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Our View: New forest plan a work in progress

While years of work have gone into the new document, federal judges likely will decide the fate of federal forests in the Blue Mountains.

Published on August 21, 2018 4:38PM


The U.S. Forest Service is taking comment from individuals and groups with legal standing to file objections on its final draft of the much-anticipated Blue Mountains Forest Plan Revision.

The plans, which were last updated in 1990, will guide land management activities — including timber harvest, livestock grazing and recreation — over 5.5 million acres in the Umatilla, Wallowa-Whitman and Malheur national forests in Eastern Oregon for the next 10-15 years.

The Forest Service has been working to replace the 1990 management plan since 2003. Four years ago it released a draft Environmental Impact Statement for a proposed replacement. Near universal backlash from timber, grazing, recreation and environmental interests prompted three years of “re-engagement” with the public.

The Forest Service says its preferred revision calls for more active management to improve forest health and reduce the risk of the large and dangerous wildfires plaguing the West.

To that end, the plan calls for doubling the annual timber harvest across all three forests from a recent average of 101 million board-feet to 205 million board-feet. It could also add as many as 51,600 animal unit months, or AUMs, associated with vacant allotments for livestock grazing across the three forests.

Stakeholder responses to the revisions have been tepid at best.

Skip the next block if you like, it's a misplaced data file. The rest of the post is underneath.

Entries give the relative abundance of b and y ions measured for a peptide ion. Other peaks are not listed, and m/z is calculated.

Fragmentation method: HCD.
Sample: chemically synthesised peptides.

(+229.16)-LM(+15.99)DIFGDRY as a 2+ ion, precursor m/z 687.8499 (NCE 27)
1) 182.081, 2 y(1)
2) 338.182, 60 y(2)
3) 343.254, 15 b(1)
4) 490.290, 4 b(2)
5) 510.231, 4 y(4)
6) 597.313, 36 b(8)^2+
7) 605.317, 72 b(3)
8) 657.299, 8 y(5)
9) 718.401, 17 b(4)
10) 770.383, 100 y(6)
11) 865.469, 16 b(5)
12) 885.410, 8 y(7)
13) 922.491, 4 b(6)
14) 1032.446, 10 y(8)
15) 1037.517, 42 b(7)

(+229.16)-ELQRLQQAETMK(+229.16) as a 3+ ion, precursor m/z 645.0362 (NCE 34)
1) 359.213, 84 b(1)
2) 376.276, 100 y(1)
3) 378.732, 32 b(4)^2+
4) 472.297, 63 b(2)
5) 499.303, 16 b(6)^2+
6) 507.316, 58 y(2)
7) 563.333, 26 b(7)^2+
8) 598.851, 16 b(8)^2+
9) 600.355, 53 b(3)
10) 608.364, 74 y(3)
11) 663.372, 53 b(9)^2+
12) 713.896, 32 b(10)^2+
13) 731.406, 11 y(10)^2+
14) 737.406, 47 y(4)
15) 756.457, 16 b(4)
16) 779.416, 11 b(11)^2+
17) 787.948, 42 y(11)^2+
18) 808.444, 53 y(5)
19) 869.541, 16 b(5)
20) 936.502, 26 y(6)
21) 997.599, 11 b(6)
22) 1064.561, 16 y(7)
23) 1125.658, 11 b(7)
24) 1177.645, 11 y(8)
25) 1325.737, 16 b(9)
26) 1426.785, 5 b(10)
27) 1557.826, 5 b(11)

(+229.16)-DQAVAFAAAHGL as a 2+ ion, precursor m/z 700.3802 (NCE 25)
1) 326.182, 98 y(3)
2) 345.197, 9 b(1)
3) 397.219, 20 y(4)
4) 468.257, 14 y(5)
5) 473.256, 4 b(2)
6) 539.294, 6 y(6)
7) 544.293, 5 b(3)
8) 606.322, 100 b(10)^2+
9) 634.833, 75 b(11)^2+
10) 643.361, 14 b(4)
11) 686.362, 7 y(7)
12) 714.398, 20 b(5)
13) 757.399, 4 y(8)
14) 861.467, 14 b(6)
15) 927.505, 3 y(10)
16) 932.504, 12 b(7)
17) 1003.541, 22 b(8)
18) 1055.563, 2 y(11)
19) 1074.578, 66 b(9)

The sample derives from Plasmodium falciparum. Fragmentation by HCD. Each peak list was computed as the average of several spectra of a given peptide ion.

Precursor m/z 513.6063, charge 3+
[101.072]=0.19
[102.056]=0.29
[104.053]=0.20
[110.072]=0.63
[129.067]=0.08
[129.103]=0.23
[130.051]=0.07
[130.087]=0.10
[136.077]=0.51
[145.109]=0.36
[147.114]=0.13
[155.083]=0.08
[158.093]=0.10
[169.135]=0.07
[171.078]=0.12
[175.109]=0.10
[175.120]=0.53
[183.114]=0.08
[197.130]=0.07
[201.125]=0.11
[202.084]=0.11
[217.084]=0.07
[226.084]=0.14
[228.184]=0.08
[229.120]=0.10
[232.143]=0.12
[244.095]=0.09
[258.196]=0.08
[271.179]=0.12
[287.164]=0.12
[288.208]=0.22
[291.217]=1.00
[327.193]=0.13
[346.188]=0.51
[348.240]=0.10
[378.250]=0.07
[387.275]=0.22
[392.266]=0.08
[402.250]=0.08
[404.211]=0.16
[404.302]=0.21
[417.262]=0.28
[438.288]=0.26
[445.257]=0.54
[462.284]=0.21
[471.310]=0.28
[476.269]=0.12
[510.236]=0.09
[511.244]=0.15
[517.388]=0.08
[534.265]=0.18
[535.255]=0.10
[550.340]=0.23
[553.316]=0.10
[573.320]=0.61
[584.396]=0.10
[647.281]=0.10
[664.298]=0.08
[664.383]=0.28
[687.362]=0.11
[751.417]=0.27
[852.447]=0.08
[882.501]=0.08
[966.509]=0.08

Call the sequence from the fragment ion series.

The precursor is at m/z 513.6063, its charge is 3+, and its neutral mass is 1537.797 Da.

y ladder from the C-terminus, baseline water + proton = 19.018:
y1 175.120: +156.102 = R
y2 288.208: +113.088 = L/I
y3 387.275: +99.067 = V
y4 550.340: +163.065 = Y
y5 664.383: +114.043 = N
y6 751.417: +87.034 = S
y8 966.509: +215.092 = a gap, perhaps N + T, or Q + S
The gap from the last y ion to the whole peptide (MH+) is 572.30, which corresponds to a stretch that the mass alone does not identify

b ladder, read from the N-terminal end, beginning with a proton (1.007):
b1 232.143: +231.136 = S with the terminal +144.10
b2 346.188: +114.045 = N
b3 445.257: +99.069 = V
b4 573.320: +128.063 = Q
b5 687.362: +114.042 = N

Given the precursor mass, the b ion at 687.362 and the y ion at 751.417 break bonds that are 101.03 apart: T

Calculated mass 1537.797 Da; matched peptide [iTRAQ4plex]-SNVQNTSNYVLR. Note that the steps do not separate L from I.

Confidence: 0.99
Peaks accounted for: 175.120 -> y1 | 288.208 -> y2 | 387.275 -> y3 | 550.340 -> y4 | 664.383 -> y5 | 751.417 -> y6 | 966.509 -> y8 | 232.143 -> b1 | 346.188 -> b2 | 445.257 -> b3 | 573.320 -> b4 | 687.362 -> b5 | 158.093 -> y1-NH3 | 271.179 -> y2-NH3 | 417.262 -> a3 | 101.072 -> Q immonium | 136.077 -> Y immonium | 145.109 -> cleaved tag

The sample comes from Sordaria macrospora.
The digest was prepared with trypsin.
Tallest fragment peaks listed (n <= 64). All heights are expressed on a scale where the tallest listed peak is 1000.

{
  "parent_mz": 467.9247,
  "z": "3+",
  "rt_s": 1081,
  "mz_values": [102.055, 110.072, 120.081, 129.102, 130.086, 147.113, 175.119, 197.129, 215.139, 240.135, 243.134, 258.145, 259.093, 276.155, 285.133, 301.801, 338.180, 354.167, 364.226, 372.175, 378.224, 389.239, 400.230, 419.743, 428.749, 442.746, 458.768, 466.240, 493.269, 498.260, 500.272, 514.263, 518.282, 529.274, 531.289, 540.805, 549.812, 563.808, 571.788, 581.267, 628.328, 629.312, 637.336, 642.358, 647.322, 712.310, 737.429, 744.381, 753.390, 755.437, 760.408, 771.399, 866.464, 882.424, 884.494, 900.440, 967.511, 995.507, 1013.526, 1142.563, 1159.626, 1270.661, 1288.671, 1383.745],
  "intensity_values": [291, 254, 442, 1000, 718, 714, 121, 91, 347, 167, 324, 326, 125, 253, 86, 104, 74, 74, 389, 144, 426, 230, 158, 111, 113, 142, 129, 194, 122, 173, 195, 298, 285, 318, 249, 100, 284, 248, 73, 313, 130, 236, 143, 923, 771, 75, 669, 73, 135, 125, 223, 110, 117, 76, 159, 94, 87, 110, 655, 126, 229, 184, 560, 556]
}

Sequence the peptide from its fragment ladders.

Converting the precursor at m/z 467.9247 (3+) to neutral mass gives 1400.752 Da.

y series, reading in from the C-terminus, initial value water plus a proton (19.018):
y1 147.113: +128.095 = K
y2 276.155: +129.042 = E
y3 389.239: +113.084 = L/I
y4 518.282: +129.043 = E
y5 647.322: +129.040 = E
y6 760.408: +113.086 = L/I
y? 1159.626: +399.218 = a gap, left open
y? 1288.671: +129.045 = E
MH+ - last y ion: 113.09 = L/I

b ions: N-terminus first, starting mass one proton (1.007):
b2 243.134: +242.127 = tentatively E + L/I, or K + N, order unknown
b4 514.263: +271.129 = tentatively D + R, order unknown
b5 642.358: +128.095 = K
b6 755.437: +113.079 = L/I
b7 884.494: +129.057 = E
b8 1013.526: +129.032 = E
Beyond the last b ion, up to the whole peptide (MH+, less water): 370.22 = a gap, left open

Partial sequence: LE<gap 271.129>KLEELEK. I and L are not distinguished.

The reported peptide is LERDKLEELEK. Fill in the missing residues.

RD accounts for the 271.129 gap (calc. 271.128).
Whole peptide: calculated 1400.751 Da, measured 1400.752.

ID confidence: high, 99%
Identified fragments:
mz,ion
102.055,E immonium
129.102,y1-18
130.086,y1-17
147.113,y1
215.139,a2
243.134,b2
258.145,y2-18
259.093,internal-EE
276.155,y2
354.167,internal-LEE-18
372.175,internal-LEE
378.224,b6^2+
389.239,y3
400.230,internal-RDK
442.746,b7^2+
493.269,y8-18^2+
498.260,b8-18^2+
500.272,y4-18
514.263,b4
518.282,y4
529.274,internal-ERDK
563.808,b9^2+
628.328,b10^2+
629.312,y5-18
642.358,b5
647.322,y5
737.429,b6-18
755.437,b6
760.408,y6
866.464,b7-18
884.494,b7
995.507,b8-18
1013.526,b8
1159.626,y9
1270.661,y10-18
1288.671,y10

Doubling the timber harvest would be a boon to loggers and the economies of communities that once depended on the paychecks from lumber mills.

But timber interests say the proposed revision doesn’t offer any guarantees the Forest Service will be able to meet those targets each year. It’s impossible to maintain mills and other industry infrastructure without that certainty.

Livestock producers would like to be able to graze more cattle and sheep in the forests.

There have been many changes to the management of the forests in the last 28 years that have caused the active number of AUMs to decline from what was provided in the 1990 plan.

The 1990 plan called for 524,000 AUMs for grazing, but only 242,800 are currently available. The revised plan calls for up to 294,400.

Ranchers are skeptical they’ll actually get to graze on those additional AUMs.

Environmental groups, on the other hand, say the plan places too much emphasis on resource extraction, and does not do enough to protect old-growth trees and wildlife.

We think more logging and more grazing is a good idea. The fuel load in the forests needs to be reduced. Rural communities in Eastern Oregon could use the 1,200 extra jobs and additional $60 million in income the plan could generate.

Those with standing have until the end of the month to comment. The Forest Service then has 90 days to make further revisions.

Whatever plan is eventually adopted, the operational details will be as much a product of litigation as careful consideration.

Because in the end, it’s the federal judiciary, not the Forest Service, that writes the working forest management plan.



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